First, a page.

"When I was in Akatsi I got a call from my Ho friends letting me know that Raymond has passed away. We are all in utter shock. Please keep his mother in your prayers as now she has a 6 billion cedis bill to pay and she can't pay it so they won't give her Raymond's body. He will be sitting in the morgue until she pays it and will not be able to take him back to Togo until then."


"I adopted an idea from the SU College of Nursing's Belize program where they started a foot clinic for adults in the community. I took that idea and changed it a little bit to start a hygiene clinic with the kids last evening. It was a blast -- volunteers were washing hands and feet, others were taking pictures and coloring with the kids when they were done. One volunteer took all the shoes and washed and cleaned those, and others dried the kids when they were done."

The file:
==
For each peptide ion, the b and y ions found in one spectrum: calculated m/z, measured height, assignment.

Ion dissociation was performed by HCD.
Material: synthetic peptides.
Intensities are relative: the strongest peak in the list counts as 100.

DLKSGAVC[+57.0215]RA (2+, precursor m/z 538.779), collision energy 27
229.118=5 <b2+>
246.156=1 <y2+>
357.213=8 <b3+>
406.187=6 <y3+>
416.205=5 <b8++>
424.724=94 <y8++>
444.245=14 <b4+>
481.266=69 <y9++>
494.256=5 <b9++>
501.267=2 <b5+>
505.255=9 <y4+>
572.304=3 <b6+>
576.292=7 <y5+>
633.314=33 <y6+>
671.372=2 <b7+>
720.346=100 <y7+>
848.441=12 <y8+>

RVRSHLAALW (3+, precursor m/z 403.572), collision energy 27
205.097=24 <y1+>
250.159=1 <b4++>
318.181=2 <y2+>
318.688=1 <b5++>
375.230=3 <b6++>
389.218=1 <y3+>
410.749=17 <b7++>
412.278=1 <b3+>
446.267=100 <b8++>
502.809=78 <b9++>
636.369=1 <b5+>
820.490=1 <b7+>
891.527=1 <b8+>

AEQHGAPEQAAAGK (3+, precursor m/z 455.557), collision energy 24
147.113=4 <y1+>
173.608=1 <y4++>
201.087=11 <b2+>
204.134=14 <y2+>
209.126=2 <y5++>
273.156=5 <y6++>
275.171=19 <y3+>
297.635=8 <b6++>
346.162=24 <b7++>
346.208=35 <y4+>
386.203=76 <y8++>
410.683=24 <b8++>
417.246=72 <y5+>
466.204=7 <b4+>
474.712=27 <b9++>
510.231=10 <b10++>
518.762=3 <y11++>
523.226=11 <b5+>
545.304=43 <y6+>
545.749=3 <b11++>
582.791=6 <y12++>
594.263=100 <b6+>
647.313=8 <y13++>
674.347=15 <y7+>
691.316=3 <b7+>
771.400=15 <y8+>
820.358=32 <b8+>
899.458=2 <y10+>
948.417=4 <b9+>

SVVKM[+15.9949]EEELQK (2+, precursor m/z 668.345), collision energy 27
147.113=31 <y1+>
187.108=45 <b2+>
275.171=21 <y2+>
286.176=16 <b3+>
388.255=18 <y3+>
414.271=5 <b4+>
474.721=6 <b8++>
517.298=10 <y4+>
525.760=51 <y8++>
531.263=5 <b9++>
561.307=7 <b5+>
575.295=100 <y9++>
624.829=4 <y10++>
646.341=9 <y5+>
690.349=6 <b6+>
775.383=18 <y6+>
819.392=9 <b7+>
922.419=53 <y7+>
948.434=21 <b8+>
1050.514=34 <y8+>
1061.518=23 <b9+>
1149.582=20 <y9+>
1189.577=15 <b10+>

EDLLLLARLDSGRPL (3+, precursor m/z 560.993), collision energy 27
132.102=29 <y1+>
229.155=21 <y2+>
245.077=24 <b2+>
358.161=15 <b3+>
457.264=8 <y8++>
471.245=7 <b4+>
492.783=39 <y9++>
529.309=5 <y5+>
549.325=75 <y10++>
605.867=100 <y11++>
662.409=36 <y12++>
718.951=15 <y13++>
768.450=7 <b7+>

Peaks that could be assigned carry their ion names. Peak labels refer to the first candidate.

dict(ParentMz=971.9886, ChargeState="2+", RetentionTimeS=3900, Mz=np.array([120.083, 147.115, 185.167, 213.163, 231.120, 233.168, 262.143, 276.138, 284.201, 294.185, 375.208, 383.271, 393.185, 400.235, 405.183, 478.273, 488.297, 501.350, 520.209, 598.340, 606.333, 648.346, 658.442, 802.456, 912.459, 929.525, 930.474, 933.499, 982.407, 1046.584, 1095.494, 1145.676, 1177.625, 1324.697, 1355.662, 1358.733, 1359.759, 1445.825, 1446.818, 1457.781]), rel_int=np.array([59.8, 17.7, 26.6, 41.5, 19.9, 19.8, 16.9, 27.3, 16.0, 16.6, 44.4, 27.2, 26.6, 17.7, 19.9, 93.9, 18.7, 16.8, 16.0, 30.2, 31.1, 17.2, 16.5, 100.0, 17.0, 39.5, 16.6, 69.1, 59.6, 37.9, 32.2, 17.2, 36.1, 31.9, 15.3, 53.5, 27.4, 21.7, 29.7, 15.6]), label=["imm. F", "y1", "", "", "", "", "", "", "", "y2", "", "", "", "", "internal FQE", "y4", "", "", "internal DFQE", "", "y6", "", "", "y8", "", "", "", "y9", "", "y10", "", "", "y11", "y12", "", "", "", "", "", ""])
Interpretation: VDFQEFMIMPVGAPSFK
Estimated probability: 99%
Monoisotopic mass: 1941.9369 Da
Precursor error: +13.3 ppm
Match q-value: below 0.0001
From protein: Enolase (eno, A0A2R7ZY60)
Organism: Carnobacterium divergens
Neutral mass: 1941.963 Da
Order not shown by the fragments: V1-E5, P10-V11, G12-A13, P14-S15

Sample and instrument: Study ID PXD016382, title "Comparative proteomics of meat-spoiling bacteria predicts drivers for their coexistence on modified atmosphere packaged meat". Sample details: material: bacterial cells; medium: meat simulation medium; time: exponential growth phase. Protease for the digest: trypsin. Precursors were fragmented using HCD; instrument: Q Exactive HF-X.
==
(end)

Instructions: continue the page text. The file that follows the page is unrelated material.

"This weekend was very successful. We were able to work all the details out for Raymond's body and leave on Saturday. We first went to the morgue, paid the bill, and then rented a truck to put his body in the back of ... . I just watched out the window for the hour-and-a-half drive to Aflao, the town where Raymond was to be buried, crying my eyes out and trying not to let the mother see me so upset. It was miserable."


"I am taking so much away from this experience, more than I even know at this point. I am so excited to come home and see how this experience will continue to be processed in my mind, and how much more I still have to learn from my experiences here over the past six weeks."